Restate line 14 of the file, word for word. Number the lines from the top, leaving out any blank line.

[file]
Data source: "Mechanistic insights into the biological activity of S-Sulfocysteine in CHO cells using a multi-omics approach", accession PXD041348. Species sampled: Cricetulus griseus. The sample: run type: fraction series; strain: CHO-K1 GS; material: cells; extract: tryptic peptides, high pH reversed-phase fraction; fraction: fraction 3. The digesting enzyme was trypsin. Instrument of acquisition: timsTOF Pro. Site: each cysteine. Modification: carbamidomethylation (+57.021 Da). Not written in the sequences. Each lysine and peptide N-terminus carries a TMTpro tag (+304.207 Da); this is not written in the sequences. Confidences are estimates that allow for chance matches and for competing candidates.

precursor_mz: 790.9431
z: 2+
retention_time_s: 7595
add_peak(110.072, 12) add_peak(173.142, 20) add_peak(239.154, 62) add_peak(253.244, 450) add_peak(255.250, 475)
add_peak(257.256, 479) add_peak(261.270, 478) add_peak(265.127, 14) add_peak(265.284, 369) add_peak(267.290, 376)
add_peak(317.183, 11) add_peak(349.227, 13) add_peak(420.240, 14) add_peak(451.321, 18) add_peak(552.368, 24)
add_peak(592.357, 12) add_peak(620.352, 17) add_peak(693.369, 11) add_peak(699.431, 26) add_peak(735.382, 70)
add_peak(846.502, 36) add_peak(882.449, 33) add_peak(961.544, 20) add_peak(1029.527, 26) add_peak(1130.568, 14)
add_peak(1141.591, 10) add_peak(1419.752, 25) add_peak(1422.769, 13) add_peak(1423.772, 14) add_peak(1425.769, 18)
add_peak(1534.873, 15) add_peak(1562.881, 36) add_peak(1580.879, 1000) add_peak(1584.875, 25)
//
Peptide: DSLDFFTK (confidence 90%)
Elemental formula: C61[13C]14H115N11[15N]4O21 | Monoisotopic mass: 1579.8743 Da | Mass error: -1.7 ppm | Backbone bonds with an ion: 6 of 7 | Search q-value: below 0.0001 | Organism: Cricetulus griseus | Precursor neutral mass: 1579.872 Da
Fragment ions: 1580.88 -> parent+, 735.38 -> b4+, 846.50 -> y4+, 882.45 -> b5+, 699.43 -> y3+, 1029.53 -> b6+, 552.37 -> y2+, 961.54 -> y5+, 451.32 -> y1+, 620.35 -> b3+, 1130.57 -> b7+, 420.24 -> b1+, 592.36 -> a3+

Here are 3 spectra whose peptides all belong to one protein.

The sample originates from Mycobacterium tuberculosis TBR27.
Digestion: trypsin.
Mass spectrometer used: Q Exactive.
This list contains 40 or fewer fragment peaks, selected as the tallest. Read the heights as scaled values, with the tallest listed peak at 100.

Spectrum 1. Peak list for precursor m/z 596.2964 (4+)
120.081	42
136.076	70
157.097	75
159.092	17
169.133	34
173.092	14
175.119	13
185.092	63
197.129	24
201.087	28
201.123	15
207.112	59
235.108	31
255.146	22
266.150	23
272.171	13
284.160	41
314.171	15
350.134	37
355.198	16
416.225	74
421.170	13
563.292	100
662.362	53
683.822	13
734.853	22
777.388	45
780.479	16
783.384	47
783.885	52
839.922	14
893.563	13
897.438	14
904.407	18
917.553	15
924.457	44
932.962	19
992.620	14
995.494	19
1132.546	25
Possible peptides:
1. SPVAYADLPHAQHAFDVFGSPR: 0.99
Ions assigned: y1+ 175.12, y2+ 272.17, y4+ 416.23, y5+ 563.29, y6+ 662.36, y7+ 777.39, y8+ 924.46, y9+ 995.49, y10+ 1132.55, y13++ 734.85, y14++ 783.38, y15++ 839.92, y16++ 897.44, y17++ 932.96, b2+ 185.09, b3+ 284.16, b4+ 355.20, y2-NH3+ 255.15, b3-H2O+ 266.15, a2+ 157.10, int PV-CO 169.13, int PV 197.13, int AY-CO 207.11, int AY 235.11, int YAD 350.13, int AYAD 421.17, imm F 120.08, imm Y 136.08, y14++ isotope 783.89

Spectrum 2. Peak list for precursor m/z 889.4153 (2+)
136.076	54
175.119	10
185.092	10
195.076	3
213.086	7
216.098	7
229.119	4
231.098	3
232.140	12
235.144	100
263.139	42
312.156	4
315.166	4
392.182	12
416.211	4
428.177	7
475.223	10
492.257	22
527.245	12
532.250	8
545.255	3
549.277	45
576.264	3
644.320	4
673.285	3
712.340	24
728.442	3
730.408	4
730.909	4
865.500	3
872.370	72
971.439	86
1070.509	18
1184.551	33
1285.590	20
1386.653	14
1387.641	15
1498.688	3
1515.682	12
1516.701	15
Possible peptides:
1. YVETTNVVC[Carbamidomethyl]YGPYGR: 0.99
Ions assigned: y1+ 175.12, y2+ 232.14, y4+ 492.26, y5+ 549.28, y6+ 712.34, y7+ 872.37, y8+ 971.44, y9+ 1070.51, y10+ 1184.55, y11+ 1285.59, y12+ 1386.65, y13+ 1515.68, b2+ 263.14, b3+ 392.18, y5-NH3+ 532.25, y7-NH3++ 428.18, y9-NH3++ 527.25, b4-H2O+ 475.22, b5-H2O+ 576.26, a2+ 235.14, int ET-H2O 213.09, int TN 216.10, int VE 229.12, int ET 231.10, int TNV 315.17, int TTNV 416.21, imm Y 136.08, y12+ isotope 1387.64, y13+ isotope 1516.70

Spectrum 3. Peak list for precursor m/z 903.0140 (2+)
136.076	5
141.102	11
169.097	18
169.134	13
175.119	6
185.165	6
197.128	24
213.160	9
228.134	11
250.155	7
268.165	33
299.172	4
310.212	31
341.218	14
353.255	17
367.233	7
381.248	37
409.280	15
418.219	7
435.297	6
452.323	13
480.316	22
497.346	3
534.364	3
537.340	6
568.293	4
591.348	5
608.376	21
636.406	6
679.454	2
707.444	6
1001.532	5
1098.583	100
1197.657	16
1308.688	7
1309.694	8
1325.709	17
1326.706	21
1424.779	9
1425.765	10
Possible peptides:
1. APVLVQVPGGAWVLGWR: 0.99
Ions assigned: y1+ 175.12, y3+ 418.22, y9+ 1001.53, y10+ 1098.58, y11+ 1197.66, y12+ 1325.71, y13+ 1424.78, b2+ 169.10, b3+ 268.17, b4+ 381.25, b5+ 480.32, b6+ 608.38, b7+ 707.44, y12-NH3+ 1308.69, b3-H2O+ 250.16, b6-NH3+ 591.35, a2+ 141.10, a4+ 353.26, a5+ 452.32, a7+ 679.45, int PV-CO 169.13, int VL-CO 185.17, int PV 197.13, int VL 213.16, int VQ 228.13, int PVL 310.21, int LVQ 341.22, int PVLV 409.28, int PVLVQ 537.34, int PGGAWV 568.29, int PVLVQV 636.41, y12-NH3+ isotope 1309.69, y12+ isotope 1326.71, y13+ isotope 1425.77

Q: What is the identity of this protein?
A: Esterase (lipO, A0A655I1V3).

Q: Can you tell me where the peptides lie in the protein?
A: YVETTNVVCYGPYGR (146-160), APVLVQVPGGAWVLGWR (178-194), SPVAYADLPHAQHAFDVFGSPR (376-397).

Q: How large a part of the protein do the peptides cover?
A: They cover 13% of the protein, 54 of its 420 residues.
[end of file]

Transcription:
Elemental formula: C61[13C]14H115N11[15N]4O21 | Monoisotopic mass: 1579.8743 Da | Mass error: -1.7 ppm | Backbone bonds with an ion: 6 of 7 | Search q-value: below 0.0001 | Organism: Cricetulus griseus | Precursor neutral mass: 1579.872 Da